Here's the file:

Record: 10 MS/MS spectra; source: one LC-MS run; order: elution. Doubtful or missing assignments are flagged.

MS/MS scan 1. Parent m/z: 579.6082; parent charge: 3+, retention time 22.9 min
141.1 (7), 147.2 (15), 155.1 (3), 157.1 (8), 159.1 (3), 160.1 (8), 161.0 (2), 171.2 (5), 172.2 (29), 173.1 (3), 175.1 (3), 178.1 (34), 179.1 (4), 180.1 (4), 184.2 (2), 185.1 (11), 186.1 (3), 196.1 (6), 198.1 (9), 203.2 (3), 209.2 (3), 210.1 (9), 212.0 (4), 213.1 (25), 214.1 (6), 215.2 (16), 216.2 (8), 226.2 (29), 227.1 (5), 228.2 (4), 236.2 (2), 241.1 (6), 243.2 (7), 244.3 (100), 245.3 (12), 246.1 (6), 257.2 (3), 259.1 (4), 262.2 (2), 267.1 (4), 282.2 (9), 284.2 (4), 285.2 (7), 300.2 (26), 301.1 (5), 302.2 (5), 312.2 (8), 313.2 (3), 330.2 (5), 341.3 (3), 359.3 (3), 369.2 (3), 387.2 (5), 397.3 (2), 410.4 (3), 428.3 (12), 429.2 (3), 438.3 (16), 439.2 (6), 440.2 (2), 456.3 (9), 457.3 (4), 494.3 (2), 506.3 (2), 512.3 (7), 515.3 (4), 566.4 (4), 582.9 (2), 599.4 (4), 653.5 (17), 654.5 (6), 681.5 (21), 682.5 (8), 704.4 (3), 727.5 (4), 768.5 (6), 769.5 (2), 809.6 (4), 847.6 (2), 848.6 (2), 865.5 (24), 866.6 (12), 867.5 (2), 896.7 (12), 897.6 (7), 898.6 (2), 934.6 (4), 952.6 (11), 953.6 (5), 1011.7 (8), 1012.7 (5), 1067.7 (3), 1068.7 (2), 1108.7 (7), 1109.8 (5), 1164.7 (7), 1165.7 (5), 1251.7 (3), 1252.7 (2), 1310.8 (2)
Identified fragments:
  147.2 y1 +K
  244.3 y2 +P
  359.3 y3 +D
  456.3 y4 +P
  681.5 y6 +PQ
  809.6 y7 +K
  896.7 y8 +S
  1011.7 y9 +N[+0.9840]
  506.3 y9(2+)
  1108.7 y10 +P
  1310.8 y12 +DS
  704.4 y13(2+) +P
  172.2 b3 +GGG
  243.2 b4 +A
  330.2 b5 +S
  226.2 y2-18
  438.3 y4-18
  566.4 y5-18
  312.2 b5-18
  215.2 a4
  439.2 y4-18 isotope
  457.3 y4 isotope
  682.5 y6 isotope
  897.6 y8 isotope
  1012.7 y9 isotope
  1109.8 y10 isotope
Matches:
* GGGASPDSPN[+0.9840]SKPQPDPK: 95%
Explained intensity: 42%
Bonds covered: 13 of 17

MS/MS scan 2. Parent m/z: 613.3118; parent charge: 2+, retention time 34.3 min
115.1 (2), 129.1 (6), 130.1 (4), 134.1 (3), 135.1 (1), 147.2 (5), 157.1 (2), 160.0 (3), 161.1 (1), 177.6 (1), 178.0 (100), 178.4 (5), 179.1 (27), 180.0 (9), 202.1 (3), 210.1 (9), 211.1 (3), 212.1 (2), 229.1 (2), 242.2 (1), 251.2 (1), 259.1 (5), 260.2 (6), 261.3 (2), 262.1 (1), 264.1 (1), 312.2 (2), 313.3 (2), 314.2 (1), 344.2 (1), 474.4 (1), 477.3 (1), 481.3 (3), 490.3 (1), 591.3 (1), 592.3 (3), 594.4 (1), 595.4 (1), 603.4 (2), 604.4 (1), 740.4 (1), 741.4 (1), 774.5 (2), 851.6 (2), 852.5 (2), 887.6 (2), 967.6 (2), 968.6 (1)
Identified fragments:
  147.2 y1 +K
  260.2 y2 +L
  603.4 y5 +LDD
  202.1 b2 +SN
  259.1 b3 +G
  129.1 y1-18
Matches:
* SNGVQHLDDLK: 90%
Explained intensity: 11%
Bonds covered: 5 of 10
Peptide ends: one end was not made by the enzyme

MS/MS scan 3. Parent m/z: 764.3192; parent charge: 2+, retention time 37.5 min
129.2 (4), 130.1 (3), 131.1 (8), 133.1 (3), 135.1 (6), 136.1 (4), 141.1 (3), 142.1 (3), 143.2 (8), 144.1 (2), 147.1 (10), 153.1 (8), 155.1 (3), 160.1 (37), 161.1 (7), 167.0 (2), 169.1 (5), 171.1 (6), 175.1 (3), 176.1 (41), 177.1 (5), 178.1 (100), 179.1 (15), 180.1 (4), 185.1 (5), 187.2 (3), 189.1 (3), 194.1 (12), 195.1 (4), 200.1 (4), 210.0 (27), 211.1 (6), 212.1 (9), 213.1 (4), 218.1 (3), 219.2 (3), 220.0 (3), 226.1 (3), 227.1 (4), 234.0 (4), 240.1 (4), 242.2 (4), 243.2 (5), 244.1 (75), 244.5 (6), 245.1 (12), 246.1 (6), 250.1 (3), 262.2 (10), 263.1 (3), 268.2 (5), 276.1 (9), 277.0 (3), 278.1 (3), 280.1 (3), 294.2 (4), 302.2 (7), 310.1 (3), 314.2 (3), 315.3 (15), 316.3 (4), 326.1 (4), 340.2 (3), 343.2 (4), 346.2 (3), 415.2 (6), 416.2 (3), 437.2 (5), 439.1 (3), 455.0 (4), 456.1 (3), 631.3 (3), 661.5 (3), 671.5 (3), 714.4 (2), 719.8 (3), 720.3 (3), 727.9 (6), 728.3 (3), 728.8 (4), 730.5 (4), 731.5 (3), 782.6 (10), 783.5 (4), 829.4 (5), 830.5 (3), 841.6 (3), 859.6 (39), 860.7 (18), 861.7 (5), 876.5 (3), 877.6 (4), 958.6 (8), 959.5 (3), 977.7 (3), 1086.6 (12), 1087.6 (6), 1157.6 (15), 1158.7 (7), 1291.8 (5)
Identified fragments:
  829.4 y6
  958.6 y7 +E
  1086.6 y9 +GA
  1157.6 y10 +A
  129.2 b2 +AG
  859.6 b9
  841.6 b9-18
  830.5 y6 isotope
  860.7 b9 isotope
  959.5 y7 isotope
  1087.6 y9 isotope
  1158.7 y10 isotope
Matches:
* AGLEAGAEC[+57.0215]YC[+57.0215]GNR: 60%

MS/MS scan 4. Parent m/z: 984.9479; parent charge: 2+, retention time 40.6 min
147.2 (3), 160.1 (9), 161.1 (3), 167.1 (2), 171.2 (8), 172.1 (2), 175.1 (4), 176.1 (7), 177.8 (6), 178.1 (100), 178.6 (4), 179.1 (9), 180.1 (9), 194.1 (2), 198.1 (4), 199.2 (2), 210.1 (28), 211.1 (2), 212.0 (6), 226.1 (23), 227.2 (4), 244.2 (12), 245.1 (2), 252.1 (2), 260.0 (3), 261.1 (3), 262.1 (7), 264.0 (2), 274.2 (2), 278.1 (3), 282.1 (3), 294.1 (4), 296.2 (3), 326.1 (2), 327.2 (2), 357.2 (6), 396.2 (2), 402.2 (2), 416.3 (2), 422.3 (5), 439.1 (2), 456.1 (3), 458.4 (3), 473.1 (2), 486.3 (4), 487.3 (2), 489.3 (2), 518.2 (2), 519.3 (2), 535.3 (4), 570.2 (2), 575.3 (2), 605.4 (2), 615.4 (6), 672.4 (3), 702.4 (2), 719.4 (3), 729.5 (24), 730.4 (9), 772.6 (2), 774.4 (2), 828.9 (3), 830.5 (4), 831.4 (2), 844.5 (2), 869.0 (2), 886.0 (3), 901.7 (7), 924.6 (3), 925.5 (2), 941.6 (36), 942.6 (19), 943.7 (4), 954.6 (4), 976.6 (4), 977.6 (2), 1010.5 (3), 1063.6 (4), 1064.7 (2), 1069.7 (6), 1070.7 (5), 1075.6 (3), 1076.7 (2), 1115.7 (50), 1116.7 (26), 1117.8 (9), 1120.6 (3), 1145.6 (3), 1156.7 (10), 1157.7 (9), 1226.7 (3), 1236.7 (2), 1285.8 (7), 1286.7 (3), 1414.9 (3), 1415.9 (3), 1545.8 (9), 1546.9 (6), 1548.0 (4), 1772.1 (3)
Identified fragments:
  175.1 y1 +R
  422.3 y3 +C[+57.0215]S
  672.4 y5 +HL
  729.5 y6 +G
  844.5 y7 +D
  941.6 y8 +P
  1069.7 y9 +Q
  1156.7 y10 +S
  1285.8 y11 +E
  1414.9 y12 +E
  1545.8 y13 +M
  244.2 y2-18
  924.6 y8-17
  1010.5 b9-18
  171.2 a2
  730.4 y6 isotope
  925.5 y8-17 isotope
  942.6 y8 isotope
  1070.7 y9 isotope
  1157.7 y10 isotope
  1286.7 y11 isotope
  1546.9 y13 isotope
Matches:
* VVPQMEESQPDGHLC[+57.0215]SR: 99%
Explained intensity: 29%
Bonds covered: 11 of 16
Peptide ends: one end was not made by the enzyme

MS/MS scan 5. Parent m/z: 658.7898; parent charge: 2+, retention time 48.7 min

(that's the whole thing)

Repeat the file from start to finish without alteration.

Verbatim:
Record: 10 MS/MS spectra; source: one LC-MS run; order: elution. Doubtful or missing assignments are flagged.

MS/MS scan 1. Parent m/z: 579.6082; parent charge: 3+, retention time 22.9 min
141.1 (7), 147.2 (15), 155.1 (3), 157.1 (8), 159.1 (3), 160.1 (8), 161.0 (2), 171.2 (5), 172.2 (29), 173.1 (3), 175.1 (3), 178.1 (34), 179.1 (4), 180.1 (4), 184.2 (2), 185.1 (11), 186.1 (3), 196.1 (6), 198.1 (9), 203.2 (3), 209.2 (3), 210.1 (9), 212.0 (4), 213.1 (25), 214.1 (6), 215.2 (16), 216.2 (8), 226.2 (29), 227.1 (5), 228.2 (4), 236.2 (2), 241.1 (6), 243.2 (7), 244.3 (100), 245.3 (12), 246.1 (6), 257.2 (3), 259.1 (4), 262.2 (2), 267.1 (4), 282.2 (9), 284.2 (4), 285.2 (7), 300.2 (26), 301.1 (5), 302.2 (5), 312.2 (8), 313.2 (3), 330.2 (5), 341.3 (3), 359.3 (3), 369.2 (3), 387.2 (5), 397.3 (2), 410.4 (3), 428.3 (12), 429.2 (3), 438.3 (16), 439.2 (6), 440.2 (2), 456.3 (9), 457.3 (4), 494.3 (2), 506.3 (2), 512.3 (7), 515.3 (4), 566.4 (4), 582.9 (2), 599.4 (4), 653.5 (17), 654.5 (6), 681.5 (21), 682.5 (8), 704.4 (3), 727.5 (4), 768.5 (6), 769.5 (2), 809.6 (4), 847.6 (2), 848.6 (2), 865.5 (24), 866.6 (12), 867.5 (2), 896.7 (12), 897.6 (7), 898.6 (2), 934.6 (4), 952.6 (11), 953.6 (5), 1011.7 (8), 1012.7 (5), 1067.7 (3), 1068.7 (2), 1108.7 (7), 1109.8 (5), 1164.7 (7), 1165.7 (5), 1251.7 (3), 1252.7 (2), 1310.8 (2)
Identified fragments:
  147.2 y1 +K
  244.3 y2 +P
  359.3 y3 +D
  456.3 y4 +P
  681.5 y6 +PQ
  809.6 y7 +K
  896.7 y8 +S
  1011.7 y9 +N[+0.9840]
  506.3 y9(2+)
  1108.7 y10 +P
  1310.8 y12 +DS
  704.4 y13(2+) +P
  172.2 b3 +GGG
  243.2 b4 +A
  330.2 b5 +S
  226.2 y2-18
  438.3 y4-18
  566.4 y5-18
  312.2 b5-18
  215.2 a4
  439.2 y4-18 isotope
  457.3 y4 isotope
  682.5 y6 isotope
  897.6 y8 isotope
  1012.7 y9 isotope
  1109.8 y10 isotope
Matches:
* GGGASPDSPN[+0.9840]SKPQPDPK: 95%
Explained intensity: 42%
Bonds covered: 13 of 17

MS/MS scan 2. Parent m/z: 613.3118; parent charge: 2+, retention time 34.3 min
115.1 (2), 129.1 (6), 130.1 (4), 134.1 (3), 135.1 (1), 147.2 (5), 157.1 (2), 160.0 (3), 161.1 (1), 177.6 (1), 178.0 (100), 178.4 (5), 179.1 (27), 180.0 (9), 202.1 (3), 210.1 (9), 211.1 (3), 212.1 (2), 229.1 (2), 242.2 (1), 251.2 (1), 259.1 (5), 260.2 (6), 261.3 (2), 262.1 (1), 264.1 (1), 312.2 (2), 313.3 (2), 314.2 (1), 344.2 (1), 474.4 (1), 477.3 (1), 481.3 (3), 490.3 (1), 591.3 (1), 592.3 (3), 594.4 (1), 595.4 (1), 603.4 (2), 604.4 (1), 740.4 (1), 741.4 (1), 774.5 (2), 851.6 (2), 852.5 (2), 887.6 (2), 967.6 (2), 968.6 (1)
Identified fragments:
  147.2 y1 +K
  260.2 y2 +L
  603.4 y5 +LDD
  202.1 b2 +SN
  259.1 b3 +G
  129.1 y1-18
Matches:
* SNGVQHLDDLK: 90%
Explained intensity: 11%
Bonds covered: 5 of 10
Peptide ends: one end was not made by the enzyme

MS/MS scan 3. Parent m/z: 764.3192; parent charge: 2+, retention time 37.5 min
129.2 (4), 130.1 (3), 131.1 (8), 133.1 (3), 135.1 (6), 136.1 (4), 141.1 (3), 142.1 (3), 143.2 (8), 144.1 (2), 147.1 (10), 153.1 (8), 155.1 (3), 160.1 (37), 161.1 (7), 167.0 (2), 169.1 (5), 171.1 (6), 175.1 (3), 176.1 (41), 177.1 (5), 178.1 (100), 179.1 (15), 180.1 (4), 185.1 (5), 187.2 (3), 189.1 (3), 194.1 (12), 195.1 (4), 200.1 (4), 210.0 (27), 211.1 (6), 212.1 (9), 213.1 (4), 218.1 (3), 219.2 (3), 220.0 (3), 226.1 (3), 227.1 (4), 234.0 (4), 240.1 (4), 242.2 (4), 243.2 (5), 244.1 (75), 244.5 (6), 245.1 (12), 246.1 (6), 250.1 (3), 262.2 (10), 263.1 (3), 268.2 (5), 276.1 (9), 277.0 (3), 278.1 (3), 280.1 (3), 294.2 (4), 302.2 (7), 310.1 (3), 314.2 (3), 315.3 (15), 316.3 (4), 326.1 (4), 340.2 (3), 343.2 (4), 346.2 (3), 415.2 (6), 416.2 (3), 437.2 (5), 439.1 (3), 455.0 (4), 456.1 (3), 631.3 (3), 661.5 (3), 671.5 (3), 714.4 (2), 719.8 (3), 720.3 (3), 727.9 (6), 728.3 (3), 728.8 (4), 730.5 (4), 731.5 (3), 782.6 (10), 783.5 (4), 829.4 (5), 830.5 (3), 841.6 (3), 859.6 (39), 860.7 (18), 861.7 (5), 876.5 (3), 877.6 (4), 958.6 (8), 959.5 (3), 977.7 (3), 1086.6 (12), 1087.6 (6), 1157.6 (15), 1158.7 (7), 1291.8 (5)
Identified fragments:
  829.4 y6
  958.6 y7 +E
  1086.6 y9 +GA
  1157.6 y10 +A
  129.2 b2 +AG
  859.6 b9
  841.6 b9-18
  830.5 y6 isotope
  860.7 b9 isotope
  959.5 y7 isotope
  1087.6 y9 isotope
  1158.7 y10 isotope
Matches:
* AGLEAGAEC[+57.0215]YC[+57.0215]GNR: 60%

MS/MS scan 4. Parent m/z: 984.9479; parent charge: 2+, retention time 40.6 min
147.2 (3), 160.1 (9), 161.1 (3), 167.1 (2), 171.2 (8), 172.1 (2), 175.1 (4), 176.1 (7), 177.8 (6), 178.1 (100), 178.6 (4), 179.1 (9), 180.1 (9), 194.1 (2), 198.1 (4), 199.2 (2), 210.1 (28), 211.1 (2), 212.0 (6), 226.1 (23), 227.2 (4), 244.2 (12), 245.1 (2), 252.1 (2), 260.0 (3), 261.1 (3), 262.1 (7), 264.0 (2), 274.2 (2), 278.1 (3), 282.1 (3), 294.1 (4), 296.2 (3), 326.1 (2), 327.2 (2), 357.2 (6), 396.2 (2), 402.2 (2), 416.3 (2), 422.3 (5), 439.1 (2), 456.1 (3), 458.4 (3), 473.1 (2), 486.3 (4), 487.3 (2), 489.3 (2), 518.2 (2), 519.3 (2), 535.3 (4), 570.2 (2), 575.3 (2), 605.4 (2), 615.4 (6), 672.4 (3), 702.4 (2), 719.4 (3), 729.5 (24), 730.4 (9), 772.6 (2), 774.4 (2), 828.9 (3), 830.5 (4), 831.4 (2), 844.5 (2), 869.0 (2), 886.0 (3), 901.7 (7), 924.6 (3), 925.5 (2), 941.6 (36), 942.6 (19), 943.7 (4), 954.6 (4), 976.6 (4), 977.6 (2), 1010.5 (3), 1063.6 (4), 1064.7 (2), 1069.7 (6), 1070.7 (5), 1075.6 (3), 1076.7 (2), 1115.7 (50), 1116.7 (26), 1117.8 (9), 1120.6 (3), 1145.6 (3), 1156.7 (10), 1157.7 (9), 1226.7 (3), 1236.7 (2), 1285.8 (7), 1286.7 (3), 1414.9 (3), 1415.9 (3), 1545.8 (9), 1546.9 (6), 1548.0 (4), 1772.1 (3)
Identified fragments:
  175.1 y1 +R
  422.3 y3 +C[+57.0215]S
  672.4 y5 +HL
  729.5 y6 +G
  844.5 y7 +D
  941.6 y8 +P
  1069.7 y9 +Q
  1156.7 y10 +S
  1285.8 y11 +E
  1414.9 y12 +E
  1545.8 y13 +M
  244.2 y2-18
  924.6 y8-17
  1010.5 b9-18
  171.2 a2
  730.4 y6 isotope
  925.5 y8-17 isotope
  942.6 y8 isotope
  1070.7 y9 isotope
  1157.7 y10 isotope
  1286.7 y11 isotope
  1546.9 y13 isotope
Matches:
* VVPQMEESQPDGHLC[+57.0215]SR: 99%
Explained intensity: 29%
Bonds covered: 11 of 16
Peptide ends: one end was not made by the enzyme

MS/MS scan 5. Parent m/z: 658.7898; parent charge: 2+, retention time 48.7 min